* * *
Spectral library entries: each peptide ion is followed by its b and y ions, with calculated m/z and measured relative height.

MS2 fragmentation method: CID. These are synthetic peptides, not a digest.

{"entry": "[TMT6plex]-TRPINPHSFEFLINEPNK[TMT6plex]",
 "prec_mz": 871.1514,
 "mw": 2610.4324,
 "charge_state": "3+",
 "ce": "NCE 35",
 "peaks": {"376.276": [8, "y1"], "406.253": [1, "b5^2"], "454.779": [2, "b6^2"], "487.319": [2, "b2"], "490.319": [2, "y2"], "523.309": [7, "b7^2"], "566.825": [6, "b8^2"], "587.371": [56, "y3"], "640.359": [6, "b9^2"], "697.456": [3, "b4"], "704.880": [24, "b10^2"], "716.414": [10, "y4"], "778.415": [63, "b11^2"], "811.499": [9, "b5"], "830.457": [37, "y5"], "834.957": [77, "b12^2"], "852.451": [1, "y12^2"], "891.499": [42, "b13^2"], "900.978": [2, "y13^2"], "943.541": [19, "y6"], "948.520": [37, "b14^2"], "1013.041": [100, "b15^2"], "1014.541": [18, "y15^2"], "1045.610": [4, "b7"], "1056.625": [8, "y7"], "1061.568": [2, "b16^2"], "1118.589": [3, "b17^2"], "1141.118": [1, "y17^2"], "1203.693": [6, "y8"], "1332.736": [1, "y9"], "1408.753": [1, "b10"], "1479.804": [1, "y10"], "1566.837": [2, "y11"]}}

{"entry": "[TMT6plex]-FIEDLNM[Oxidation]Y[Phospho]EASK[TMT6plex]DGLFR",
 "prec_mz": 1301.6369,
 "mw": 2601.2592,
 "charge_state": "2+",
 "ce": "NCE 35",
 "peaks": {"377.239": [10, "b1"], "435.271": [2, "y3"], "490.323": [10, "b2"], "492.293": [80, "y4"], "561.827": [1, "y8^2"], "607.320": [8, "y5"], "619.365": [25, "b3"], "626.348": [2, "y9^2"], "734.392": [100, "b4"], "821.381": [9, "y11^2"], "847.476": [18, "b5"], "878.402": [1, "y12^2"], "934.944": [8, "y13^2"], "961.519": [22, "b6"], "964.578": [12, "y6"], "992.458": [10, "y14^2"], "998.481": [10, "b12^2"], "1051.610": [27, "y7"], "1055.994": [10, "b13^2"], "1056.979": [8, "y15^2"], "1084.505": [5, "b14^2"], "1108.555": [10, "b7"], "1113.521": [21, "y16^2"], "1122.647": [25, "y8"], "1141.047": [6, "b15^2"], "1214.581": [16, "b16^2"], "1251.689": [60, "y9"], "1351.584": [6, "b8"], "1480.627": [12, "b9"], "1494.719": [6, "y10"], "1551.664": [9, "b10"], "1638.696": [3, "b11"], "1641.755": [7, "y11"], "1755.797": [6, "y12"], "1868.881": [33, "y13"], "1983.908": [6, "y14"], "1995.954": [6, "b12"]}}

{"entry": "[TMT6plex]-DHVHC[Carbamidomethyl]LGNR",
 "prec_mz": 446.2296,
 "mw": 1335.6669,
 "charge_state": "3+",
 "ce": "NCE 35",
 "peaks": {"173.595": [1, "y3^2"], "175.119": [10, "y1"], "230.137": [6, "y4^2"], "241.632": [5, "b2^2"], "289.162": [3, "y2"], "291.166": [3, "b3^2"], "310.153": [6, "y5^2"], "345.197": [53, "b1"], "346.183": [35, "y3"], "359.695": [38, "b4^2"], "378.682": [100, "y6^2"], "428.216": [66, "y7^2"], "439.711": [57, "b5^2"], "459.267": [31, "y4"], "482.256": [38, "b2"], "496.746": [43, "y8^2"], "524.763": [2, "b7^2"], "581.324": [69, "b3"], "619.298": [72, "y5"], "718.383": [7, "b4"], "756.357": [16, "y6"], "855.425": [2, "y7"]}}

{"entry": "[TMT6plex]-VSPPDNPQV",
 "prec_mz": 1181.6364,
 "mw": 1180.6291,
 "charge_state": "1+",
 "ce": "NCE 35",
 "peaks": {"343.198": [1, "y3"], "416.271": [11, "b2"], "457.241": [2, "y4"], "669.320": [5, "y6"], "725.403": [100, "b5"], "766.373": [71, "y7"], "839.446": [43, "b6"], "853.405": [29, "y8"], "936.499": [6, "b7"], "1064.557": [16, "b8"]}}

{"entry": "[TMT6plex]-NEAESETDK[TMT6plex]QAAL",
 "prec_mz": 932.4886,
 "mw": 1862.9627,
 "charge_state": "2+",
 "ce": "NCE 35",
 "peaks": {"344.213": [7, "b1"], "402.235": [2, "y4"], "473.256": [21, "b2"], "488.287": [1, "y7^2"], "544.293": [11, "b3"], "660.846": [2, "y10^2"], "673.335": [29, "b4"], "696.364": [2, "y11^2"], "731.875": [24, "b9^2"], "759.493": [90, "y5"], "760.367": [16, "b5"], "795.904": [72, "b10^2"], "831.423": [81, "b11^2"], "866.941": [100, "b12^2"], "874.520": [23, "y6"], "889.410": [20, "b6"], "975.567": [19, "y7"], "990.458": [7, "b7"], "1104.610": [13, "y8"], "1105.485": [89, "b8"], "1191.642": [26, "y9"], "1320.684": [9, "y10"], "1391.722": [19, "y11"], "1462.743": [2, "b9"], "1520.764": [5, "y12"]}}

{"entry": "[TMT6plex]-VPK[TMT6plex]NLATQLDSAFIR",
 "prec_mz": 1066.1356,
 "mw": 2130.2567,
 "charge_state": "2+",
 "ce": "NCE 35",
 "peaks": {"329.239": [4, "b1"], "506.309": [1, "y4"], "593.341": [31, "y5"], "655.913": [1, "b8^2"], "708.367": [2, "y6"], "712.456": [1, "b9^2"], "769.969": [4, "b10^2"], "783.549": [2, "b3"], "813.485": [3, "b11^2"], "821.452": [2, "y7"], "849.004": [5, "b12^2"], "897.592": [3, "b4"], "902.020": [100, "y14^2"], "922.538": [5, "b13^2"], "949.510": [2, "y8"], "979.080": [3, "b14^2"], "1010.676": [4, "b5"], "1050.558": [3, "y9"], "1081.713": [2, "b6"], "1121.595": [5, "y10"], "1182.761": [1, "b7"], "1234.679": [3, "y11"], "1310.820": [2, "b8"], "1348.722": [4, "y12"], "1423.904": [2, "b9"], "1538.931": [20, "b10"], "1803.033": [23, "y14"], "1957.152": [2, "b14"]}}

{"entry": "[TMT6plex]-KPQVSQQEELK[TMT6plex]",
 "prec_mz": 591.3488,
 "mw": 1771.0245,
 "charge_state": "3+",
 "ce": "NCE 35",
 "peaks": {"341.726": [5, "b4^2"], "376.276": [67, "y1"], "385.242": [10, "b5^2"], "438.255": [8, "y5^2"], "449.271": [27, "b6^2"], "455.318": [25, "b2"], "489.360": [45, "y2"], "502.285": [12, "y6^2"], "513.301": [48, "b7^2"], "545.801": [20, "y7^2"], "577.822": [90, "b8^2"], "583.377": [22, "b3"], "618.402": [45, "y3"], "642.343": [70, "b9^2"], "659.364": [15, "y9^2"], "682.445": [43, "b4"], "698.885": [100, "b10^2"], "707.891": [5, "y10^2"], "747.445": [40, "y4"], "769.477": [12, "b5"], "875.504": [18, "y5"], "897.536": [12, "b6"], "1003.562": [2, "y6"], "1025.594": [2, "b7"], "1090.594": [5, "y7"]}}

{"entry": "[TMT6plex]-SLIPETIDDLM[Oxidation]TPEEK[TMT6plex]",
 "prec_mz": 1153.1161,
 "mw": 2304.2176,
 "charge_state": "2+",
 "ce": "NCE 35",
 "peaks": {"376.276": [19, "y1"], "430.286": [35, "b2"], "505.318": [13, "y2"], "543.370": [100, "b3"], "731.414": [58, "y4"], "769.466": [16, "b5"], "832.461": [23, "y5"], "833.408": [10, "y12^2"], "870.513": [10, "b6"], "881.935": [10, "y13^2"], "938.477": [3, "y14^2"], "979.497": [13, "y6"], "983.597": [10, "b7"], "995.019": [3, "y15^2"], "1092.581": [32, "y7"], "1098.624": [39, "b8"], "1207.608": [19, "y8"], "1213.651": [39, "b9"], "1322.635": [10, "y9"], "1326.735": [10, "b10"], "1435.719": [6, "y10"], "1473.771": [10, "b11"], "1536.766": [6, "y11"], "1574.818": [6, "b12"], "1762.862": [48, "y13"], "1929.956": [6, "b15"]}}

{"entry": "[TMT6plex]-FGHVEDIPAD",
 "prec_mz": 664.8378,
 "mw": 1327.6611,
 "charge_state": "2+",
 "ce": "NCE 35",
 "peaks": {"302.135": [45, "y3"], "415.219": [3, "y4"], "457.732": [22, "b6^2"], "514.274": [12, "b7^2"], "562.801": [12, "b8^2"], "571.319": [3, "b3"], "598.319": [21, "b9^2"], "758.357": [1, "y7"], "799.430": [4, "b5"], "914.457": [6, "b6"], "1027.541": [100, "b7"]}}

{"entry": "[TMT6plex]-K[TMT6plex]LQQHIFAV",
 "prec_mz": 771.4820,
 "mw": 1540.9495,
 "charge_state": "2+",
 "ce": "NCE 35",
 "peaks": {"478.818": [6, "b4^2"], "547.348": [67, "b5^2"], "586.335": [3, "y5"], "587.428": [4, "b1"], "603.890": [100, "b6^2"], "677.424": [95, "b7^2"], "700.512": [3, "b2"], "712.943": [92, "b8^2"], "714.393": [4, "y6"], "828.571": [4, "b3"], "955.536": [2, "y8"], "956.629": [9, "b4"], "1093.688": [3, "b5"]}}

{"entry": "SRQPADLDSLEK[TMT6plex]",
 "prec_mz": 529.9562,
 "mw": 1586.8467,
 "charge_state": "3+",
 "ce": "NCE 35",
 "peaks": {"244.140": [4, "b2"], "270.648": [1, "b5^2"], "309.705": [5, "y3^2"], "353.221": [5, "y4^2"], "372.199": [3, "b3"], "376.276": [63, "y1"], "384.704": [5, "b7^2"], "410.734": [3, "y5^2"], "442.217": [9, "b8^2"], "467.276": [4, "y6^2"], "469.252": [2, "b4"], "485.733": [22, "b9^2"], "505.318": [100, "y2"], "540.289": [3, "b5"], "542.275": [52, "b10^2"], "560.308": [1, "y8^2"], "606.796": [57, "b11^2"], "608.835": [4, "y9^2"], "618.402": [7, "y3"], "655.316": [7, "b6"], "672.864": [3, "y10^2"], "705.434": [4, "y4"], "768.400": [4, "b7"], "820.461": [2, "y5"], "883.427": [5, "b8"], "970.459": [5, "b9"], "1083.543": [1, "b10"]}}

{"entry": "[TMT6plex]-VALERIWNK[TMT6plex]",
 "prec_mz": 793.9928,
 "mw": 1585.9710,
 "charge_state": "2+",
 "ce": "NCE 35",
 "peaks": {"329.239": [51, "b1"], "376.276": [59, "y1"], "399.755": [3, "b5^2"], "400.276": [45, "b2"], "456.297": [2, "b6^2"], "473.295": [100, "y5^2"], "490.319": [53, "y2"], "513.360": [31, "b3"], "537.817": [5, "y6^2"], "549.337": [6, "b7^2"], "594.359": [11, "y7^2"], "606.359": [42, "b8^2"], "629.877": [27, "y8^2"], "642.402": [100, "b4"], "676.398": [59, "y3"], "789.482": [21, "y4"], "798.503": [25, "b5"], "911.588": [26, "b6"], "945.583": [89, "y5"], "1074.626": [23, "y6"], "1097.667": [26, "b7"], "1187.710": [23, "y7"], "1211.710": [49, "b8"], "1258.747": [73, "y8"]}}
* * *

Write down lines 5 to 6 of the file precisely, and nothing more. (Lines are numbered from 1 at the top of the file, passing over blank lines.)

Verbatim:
 "mw": 2610.4324,
 "charge_state": "3+",